Graham Erickson, OD, FAAO, FCOVD, shares highlights from his 2022 American Academy of Optometry presentation, "Evidence-based refractive prescribing for pediatric patients."
Graham Erickson, OD, FAAO, FCOVD, professor at Pacific University in Oregon, speaks with Optometry Times®' Kassi Jackson on highlights from his discussion titled, "Evidence-based refractive prescribing for pediatric patients," which he presented during the 2022 American Academy of Optometry (AAOpt) annual meeting in San Diego.
Editor's note: This transcript has been edited for clarity.
Hi, everyone. I'm Kassi Jackson with Optometry Times, and I'm joined today by Dr. Graham Erickson, professor at Pacific University in Oregon. He's here to share highlights from his discussion titled, "Evidence-based refractive prescribing for pediatric patients," which he's presenting during the 2022 American Academy of Optometry meeting this year in San Diego. Thank you for being here. Dr. Erickson, tell us about your talk.
Oh, thank you for having me. I think that in the area of pediatric eye care, as optometrists, we have 2 significant challenges. And the first is getting the information we need to make decisions about these young patients who can be challenging sometimes to examine. But the second part of it is, what do we do with that information? How do we make the best decisions for our patients?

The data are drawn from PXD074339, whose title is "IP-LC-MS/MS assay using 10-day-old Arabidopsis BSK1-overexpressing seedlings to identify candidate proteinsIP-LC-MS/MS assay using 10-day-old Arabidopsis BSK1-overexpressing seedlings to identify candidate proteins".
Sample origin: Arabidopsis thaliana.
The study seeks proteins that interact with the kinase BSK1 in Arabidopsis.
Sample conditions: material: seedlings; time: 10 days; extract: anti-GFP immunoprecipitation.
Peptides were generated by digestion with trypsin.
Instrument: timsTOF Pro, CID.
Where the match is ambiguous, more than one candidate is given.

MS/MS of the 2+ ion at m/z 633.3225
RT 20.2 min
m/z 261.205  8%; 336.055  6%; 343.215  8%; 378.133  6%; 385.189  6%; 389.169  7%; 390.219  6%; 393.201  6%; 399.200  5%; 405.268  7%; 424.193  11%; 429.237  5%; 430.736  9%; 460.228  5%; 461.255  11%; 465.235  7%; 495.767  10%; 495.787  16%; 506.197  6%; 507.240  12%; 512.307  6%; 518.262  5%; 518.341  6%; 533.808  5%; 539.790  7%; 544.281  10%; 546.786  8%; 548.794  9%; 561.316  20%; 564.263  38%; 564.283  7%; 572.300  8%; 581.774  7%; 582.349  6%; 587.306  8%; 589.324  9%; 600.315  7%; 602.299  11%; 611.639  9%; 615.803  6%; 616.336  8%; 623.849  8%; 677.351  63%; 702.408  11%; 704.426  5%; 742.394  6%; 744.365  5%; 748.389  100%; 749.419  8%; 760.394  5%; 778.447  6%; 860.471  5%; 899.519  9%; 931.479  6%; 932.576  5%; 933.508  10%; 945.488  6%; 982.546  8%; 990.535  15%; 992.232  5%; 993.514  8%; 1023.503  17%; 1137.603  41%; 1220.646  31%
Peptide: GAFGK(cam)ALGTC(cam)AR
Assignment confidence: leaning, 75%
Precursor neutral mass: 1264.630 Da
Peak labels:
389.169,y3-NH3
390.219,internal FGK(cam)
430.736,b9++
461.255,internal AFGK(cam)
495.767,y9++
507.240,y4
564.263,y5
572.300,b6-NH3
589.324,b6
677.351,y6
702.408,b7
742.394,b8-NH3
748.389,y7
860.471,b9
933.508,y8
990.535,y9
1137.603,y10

And one of the biggest areas as optometrist that we have to contend with is refractive error, because it is common to find refractive errors in our young patients. But we also know that there are growth factors that will help sort of self-correct those refractive errors in many cases. So prescribing may not be necessary. And that's our challenge. We are stuck between should I correct this refractive error? Or should I sort of let it ride and let nature take its course, and there's no need to provide refractive correction? So that's really the focus...
I think we've learned a lot from research in the past 20 to 30 years, that helped guide those kinds of decisions about the timing, the amount of refractive error, the amount of correction to provide to these patients when it is required.
And that's where I will spend the hours, is going through each of those refractive errors one at a time, [and] make sure we understand all the parameters and the decision mechanisms to make hopefully the best decisions for our patients.
Yeah, and you kind of just alluded to it, but why is this so important for optometrists to address?
Well, I think that, you know, the main challenge with vision care is sometimes identifying problems early enough to make a significant impact and avoid some of the long term complications if things go undetected and uncorrected for too long. And so, you know, the challenge for optometry is if we do detect a problem, when should we intervene? And what is the best intervention? So I think that's why it's important to optometry...
Refraction is sort of our home. This is this is our expertise. And so we're the ones making those decisions.
Absolutely. And then what do those decisions mean for patient care?
Well, patient care, it means the difference between my little princess wearing their glasses, or you know, maybe that's not the best option. And sometimes it's even, you know, would a contact lens prescription be a better route for this patient? And so it's really helping the families who really have no idea what's going on or what the best decisions are to understand better and help make the best decisions for their child.
Dr. Erickson, thank you so much for your time today.